August 8, 2022

Meta graphics research at SIGGRAPH 2022

By: Meta Research

The SIGGRAPH conference is the world’s leading annual interdisciplinary educational experience showcasing the latest in computer graphics and interactive techniques. SIGGRAPH 2022, the 49th annual conference hosted by ACM SIGGRAPH, will take place as a hybrid event, with live events August 8–11 at the Vancouver Convention Center and virtual content available starting July 25 through October 31.

Meta researchers in AI and AR/VR are presenting their work in oral spotlights and poster sessions. In this blog, we are highlighting a couple of presentations from the graphics team at Meta:

  • Neural Shadow Mapping on Monday, August 8 from 11:14 to 11:19 AM (link)
  • Efficient Estimation of Boundary Integrals for Path-Space Differentiable Rendering on Wednesday, August 10 from 10:45 to 10:53 AM (link)

Learn more about each of these papers below.

Neural Shadow Mapping

Sayantan Datta, Derek Nowrouzezahrai, Christoph Schied, Zhao Dong

Shadow provides important geometric, depth, and shading cues. It plays a crucial role in defining spatial relationships for 3D graphics rendering in AR/VR. The human eye takes cues from shadows by judging where a light source originates and how an object relates spatially to its surroundings (e.g., a virtual object sitting on a real table). High-quality shadow has been comprehensively investigated in graphics. However, the existing approaches suffer from quality that degrades due to approximation (e.g., pre-filtering based shadow mappings) and/or require dedicated hardware support (e.g., GPU-based ray tracing shadows). This makes existing approaches difficult to deploy in resource-limited AR/VR systems. The recent progress of applying neural networks to enhance existing real-time rendering pipelines achieved high-quality and low-cost rendering of complex appearances such as hair, fur, and luminaires.

Motivated by this recent progress, we proposed a machine learning-based method that generates high-quality hard and soft shadows for dynamic objects in real-time. Our approach does not require ray-tracing hardware, has high performance (< 6ms per frame), requires little memory (< 1.5MB), and is easy to deploy on commodity low-end GPU hardware. We used the output of “vanilla” rasterization-based shadow mapping (i.e., no cascades) to hallucinate temporally stable hard and soft shadows. We designed a compact neural architecture based on the statistics of penumbra sizes in a diversity of scenes, which supports fast training and generalizes to unseen dynamic objects. As shown in the figure below, we demonstrated improved quality over the state-of-the-art in high performance pre-filtering based methods while retaining support for dynamic scenes and approaching ray-traced references.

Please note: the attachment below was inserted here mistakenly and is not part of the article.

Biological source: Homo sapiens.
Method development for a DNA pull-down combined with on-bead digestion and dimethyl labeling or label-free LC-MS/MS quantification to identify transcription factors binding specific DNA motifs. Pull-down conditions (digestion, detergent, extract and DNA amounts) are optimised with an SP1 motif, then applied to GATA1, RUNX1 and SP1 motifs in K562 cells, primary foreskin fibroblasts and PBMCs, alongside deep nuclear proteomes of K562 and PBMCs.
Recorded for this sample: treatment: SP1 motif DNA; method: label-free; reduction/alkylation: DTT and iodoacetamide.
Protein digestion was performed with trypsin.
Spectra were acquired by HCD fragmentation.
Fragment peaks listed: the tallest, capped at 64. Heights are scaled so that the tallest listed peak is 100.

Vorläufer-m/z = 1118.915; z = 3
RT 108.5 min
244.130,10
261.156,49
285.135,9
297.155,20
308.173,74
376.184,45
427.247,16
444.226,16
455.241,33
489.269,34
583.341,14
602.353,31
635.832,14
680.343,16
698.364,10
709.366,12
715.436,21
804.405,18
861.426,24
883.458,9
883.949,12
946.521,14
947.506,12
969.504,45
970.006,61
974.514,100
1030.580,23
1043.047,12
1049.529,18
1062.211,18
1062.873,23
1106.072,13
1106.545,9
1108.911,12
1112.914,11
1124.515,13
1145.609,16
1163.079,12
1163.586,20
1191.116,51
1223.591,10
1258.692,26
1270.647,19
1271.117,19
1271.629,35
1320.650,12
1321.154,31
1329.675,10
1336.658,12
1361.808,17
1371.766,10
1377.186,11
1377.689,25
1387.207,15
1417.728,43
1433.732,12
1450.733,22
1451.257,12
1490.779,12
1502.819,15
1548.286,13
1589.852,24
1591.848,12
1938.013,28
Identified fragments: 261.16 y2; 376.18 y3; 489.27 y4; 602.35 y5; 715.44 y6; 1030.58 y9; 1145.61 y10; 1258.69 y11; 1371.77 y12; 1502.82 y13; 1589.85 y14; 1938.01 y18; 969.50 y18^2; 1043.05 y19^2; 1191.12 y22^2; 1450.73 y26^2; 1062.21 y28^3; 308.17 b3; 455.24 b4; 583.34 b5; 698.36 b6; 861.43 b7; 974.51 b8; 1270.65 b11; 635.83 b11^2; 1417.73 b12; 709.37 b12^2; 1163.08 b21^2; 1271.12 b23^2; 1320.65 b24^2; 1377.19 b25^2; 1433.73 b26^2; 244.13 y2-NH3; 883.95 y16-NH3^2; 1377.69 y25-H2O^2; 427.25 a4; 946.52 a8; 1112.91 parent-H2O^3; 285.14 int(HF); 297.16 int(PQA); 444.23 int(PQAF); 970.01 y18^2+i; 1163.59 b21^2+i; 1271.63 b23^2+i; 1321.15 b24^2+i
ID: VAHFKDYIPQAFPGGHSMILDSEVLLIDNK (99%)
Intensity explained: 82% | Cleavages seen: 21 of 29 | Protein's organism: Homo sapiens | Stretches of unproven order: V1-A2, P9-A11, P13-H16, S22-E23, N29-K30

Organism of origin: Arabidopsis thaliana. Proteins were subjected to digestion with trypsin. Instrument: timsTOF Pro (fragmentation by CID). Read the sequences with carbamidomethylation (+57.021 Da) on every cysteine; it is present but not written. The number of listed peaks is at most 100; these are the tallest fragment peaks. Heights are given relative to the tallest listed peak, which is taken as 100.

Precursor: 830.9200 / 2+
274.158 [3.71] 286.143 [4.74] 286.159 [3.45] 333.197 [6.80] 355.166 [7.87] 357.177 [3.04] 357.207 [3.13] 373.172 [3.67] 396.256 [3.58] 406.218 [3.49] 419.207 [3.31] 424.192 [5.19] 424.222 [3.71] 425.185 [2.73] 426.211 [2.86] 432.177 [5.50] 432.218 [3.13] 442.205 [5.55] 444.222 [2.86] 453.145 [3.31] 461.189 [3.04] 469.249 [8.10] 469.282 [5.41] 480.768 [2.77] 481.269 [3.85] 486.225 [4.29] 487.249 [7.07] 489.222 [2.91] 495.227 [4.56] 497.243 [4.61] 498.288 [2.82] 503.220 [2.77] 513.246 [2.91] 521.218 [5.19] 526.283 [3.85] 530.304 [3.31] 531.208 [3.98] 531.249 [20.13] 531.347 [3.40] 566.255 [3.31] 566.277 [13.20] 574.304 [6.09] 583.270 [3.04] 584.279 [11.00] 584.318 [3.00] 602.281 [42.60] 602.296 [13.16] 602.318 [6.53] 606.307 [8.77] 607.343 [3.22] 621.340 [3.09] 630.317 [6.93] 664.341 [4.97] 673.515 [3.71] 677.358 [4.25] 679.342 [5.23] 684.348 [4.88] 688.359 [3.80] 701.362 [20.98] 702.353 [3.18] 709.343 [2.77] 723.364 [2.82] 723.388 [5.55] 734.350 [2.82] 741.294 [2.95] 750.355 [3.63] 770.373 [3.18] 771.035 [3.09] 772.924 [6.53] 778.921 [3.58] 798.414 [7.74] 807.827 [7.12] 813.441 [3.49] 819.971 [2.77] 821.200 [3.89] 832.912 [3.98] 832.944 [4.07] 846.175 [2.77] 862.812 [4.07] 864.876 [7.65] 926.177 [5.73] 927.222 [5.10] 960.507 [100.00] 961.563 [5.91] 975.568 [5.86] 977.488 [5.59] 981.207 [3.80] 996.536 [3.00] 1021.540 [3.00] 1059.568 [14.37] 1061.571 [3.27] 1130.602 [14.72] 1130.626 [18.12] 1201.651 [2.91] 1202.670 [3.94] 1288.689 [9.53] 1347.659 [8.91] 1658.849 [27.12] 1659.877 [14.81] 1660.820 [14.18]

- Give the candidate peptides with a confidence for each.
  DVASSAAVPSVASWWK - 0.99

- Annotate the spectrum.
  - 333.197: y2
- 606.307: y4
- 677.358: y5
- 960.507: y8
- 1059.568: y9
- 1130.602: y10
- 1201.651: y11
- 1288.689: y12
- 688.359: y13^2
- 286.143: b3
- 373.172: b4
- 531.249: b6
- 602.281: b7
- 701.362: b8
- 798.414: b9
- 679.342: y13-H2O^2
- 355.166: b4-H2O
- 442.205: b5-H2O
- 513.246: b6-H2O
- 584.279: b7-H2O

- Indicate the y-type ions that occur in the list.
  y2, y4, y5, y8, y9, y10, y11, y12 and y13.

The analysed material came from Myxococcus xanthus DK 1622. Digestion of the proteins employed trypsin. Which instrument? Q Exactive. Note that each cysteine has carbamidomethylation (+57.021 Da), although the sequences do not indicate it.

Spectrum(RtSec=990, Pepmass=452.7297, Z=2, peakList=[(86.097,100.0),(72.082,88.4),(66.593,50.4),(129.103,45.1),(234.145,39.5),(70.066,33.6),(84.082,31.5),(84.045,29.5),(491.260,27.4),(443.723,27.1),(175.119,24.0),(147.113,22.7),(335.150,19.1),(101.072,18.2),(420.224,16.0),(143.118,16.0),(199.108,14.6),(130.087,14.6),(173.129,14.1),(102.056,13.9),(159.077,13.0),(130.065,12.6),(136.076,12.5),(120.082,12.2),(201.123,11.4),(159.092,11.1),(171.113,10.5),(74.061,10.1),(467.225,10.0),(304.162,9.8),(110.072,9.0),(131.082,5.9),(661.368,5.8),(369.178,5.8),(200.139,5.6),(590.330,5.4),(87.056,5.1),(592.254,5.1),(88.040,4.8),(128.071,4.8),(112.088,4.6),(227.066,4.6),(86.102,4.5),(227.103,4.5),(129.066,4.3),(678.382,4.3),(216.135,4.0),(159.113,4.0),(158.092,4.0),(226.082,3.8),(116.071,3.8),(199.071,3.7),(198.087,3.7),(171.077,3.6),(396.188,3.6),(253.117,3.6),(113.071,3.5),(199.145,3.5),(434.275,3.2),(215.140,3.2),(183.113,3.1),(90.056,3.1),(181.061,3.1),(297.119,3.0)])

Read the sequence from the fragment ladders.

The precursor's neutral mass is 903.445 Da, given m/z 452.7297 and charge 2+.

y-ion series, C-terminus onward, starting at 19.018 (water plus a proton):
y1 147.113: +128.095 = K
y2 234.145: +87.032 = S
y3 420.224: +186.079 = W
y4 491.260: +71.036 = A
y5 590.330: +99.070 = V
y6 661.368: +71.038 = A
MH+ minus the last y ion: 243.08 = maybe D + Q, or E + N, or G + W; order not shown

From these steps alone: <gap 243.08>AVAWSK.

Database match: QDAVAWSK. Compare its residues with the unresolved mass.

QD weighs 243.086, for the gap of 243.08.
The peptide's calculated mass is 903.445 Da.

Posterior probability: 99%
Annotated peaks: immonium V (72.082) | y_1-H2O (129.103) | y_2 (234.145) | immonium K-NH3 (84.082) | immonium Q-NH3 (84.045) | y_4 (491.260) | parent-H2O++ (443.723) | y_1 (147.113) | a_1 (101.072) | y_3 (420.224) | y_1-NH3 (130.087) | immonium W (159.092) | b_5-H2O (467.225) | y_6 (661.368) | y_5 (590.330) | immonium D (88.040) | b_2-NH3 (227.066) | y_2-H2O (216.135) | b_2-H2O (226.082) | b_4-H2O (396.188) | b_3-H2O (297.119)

Our hard and soft shadowing method approaches the quality of offline ray tracing while striking a favorable position on the performance-accuracy spectrum. On the high-performance end, we produce higher-quality results than 𝑛 × 𝑛 Moment Shadow Maps (MSM-𝑛). We require only vanilla shadow mapping inputs to generate visual (and temporal) results that approach ray-traced reference, surpassing more costly denoised interactive ray-traced methods.

Efficient Estimation of Boundary Integrals for Path-Space Differentiable Rendering

Kai Yan, Christoph Lassner, Brian Budge, Zhao Dong, Shuang Zhao

In computer graphics, physics-based rendering techniques generate photorealistic images by simulating the light transport through solving a dedicated mathematical equation involving various scene properties, such as camera pose, scene geometry (e.g., vertex positions), and spatially varying scene material properties. By contrast, physics-based differentiable rendering (PBDR) methods aim to compute derivatives of photorealistic images exhibiting complex light transport effects (e.g., soft shadows, interreflection, and caustics) with respect to arbitrary scene properties. This new level of generality makes PBDR a key component to solve challenging inverse rendering problems, that is, recovering the scene geometry and material properties from physical measurements (e.g., photographs) using gradient-based optimization. For many inverse rendering scenarios, reconstructing high-quality scene properties under natural environment light is a difficult task due to the 360-degree lighting condition that significantly increases optimization complexity.

In this paper, motivated by the path guiding technique in physics-based rendering, we developed a new guiding-based importance sampling method to effectively and efficiently handle complex lightings in the PBDR-based inverse rendering pipeline. Further, our approach can naturally combine multiple guided samplings using the classic multiple importance sampling strategy to further improve the quality and performance for inverse rendering. The experimental results demonstrate our method achieves significantly better scene reconstruction quality with at least one order of magnitude performance improvements. In the following figure, we show the effectiveness of our method by applying it for reconstructing high-quality geometry and surface materials of real-world objects under natural environment light starting from a simple sphere.

Shape geometry and material reconstruction of real-world objects under natural environment light using our new PBDR-based inverse rendering pipeline. Row 1 contains reference photos, and row 2 contains an animation showing the optimization process starting from a sphere.

To learn more about AR/VR research at Meta, visit the AR/VR research area page.